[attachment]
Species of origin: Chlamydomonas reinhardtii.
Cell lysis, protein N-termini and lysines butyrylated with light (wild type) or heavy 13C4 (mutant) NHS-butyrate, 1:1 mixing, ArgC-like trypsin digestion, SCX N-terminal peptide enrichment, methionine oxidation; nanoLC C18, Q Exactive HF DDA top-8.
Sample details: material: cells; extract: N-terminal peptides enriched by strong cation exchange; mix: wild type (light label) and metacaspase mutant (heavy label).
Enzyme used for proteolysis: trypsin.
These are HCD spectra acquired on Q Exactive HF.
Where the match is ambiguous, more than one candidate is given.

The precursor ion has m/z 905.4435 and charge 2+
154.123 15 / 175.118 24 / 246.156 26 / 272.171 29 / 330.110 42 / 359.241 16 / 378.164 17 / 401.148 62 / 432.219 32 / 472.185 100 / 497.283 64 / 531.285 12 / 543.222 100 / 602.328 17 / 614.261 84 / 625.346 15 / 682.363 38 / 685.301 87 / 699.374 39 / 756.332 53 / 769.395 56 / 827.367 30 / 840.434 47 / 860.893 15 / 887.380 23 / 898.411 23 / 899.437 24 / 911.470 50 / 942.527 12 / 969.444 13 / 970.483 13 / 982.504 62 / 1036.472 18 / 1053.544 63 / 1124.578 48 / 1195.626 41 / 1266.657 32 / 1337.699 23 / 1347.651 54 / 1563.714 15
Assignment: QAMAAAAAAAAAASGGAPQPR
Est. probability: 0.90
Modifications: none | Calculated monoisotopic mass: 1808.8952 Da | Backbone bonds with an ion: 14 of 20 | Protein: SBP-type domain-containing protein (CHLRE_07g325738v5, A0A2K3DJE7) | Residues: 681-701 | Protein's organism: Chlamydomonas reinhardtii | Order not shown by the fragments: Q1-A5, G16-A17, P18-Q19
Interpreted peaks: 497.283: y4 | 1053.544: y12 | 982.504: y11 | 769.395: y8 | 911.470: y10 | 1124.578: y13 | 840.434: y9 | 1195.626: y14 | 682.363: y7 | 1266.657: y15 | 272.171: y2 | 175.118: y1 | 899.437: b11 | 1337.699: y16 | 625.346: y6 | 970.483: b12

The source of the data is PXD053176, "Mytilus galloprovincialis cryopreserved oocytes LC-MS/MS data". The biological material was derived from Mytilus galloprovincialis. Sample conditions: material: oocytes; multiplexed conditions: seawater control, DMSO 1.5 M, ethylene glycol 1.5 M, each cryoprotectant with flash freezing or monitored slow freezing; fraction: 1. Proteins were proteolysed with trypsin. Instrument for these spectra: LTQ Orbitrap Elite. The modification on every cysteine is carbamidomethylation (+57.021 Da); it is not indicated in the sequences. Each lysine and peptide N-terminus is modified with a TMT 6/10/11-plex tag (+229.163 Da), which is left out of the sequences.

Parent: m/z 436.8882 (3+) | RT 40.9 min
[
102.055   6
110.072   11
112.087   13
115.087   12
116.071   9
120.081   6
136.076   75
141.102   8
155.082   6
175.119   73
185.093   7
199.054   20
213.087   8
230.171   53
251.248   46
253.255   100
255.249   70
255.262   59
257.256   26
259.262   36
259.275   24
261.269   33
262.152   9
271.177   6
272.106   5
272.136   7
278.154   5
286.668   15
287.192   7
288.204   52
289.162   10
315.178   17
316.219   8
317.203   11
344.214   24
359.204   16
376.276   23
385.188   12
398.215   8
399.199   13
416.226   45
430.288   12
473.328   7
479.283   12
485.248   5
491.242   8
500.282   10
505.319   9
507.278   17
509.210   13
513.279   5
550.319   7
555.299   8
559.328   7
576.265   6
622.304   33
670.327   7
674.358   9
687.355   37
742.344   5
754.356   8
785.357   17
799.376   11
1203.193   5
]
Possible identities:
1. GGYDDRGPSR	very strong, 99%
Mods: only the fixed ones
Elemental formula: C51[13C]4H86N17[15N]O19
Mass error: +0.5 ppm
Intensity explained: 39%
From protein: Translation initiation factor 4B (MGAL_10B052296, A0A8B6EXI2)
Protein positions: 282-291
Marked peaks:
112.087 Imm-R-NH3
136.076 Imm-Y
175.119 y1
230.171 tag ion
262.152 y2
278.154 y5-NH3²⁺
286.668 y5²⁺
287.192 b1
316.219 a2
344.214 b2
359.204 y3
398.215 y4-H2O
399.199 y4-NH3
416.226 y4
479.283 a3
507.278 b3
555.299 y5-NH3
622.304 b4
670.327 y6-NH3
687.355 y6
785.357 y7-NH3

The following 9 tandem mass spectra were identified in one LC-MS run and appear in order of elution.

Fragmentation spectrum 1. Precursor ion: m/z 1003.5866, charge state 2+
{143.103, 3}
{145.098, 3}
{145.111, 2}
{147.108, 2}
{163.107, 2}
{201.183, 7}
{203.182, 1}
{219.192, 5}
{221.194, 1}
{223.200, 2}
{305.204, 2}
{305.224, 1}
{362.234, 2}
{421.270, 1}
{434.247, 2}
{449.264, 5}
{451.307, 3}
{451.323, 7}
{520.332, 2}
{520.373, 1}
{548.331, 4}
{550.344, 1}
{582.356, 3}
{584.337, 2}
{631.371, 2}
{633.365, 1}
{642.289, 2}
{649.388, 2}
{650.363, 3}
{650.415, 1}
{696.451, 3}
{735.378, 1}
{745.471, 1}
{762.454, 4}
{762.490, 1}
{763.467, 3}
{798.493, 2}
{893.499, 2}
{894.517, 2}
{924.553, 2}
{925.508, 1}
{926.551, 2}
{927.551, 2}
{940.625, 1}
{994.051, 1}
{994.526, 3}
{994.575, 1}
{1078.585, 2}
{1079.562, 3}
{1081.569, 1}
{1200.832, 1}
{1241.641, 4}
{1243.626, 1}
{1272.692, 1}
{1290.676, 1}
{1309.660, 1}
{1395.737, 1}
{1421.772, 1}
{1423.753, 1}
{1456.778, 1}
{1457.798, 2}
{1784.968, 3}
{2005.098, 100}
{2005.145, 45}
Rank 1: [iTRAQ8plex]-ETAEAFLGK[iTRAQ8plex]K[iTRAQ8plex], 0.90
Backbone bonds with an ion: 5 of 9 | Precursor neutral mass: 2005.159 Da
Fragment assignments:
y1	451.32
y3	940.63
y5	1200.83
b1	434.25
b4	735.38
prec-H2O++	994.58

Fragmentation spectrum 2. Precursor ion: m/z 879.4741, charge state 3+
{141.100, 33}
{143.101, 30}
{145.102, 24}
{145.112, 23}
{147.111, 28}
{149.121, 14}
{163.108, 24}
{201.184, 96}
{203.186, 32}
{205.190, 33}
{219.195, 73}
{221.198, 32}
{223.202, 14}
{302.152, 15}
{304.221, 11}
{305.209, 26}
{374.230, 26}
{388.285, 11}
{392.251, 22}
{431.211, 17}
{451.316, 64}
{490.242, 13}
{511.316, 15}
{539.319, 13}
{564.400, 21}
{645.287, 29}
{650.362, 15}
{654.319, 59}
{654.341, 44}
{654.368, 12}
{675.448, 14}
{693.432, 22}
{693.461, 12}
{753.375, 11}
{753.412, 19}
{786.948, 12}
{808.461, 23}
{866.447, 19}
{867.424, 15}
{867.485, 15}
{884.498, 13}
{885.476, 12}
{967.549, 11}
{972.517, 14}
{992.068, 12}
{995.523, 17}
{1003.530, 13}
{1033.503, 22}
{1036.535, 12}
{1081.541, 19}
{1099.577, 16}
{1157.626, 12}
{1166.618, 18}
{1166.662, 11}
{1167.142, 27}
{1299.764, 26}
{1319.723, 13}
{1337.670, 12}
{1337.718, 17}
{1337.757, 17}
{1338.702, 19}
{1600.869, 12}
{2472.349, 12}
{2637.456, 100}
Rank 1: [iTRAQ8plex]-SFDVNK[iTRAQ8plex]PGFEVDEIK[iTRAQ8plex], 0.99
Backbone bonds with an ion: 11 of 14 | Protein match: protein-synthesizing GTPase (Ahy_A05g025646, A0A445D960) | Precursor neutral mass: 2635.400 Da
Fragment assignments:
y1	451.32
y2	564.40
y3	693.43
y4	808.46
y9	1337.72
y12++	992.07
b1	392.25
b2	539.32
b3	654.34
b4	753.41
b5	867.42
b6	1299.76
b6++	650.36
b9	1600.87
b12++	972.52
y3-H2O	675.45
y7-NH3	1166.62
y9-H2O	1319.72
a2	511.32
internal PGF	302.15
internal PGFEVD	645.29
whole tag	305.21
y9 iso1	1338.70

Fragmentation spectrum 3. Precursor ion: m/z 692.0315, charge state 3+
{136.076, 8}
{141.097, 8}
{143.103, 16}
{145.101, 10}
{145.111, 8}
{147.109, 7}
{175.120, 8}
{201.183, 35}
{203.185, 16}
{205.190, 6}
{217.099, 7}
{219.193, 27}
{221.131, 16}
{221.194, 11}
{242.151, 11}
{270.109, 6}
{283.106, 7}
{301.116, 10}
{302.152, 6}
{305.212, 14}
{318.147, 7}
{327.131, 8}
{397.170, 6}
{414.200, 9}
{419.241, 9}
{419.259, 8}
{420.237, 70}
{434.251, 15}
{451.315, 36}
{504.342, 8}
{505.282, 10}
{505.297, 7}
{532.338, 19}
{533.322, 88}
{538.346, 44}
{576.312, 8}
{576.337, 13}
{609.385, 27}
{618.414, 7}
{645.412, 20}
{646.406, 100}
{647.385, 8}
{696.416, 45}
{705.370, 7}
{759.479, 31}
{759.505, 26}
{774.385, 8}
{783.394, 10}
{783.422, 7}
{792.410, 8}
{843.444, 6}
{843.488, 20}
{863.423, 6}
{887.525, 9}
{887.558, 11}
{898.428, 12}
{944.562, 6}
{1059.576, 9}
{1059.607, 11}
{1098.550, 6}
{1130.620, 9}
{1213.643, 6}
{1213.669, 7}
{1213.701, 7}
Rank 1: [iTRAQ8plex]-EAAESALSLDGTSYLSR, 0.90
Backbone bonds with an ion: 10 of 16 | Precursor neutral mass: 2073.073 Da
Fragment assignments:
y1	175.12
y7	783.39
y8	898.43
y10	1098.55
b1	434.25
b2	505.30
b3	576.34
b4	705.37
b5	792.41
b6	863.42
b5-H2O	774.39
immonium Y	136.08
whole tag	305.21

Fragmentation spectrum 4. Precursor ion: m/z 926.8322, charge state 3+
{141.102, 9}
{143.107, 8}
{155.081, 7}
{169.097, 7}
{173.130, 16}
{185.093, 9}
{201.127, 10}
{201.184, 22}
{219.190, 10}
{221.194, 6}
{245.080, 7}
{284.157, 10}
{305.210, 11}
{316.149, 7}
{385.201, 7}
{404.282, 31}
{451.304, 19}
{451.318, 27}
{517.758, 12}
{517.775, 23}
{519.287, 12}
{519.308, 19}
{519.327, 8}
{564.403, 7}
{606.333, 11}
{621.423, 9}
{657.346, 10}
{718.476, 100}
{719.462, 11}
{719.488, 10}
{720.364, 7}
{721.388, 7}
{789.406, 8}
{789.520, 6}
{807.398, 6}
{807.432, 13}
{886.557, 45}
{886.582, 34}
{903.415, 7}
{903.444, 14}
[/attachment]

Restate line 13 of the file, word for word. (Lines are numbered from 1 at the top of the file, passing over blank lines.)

The source of the data is PXD053176, "Mytilus galloprovincialis cryopreserved oocytes LC-MS/MS data". The biological material was derived from Mytilus galloprovincialis. Sample conditions: material: oocytes; multiplexed conditions: seawater control, DMSO 1.5 M, ethylene glycol 1.5 M, each cryoprotectant with flash freezing or monitored slow freezing; fraction: 1. Proteins were proteolysed with trypsin. Instrument for these spectra: LTQ Orbitrap Elite. The modification on every cysteine is carbamidomethylation (+57.021 Da); it is not indicated in the sequences. Each lysine and peptide N-terminus is modified with a TMT 6/10/11-plex tag (+229.163 Da), which is left out of the sequences.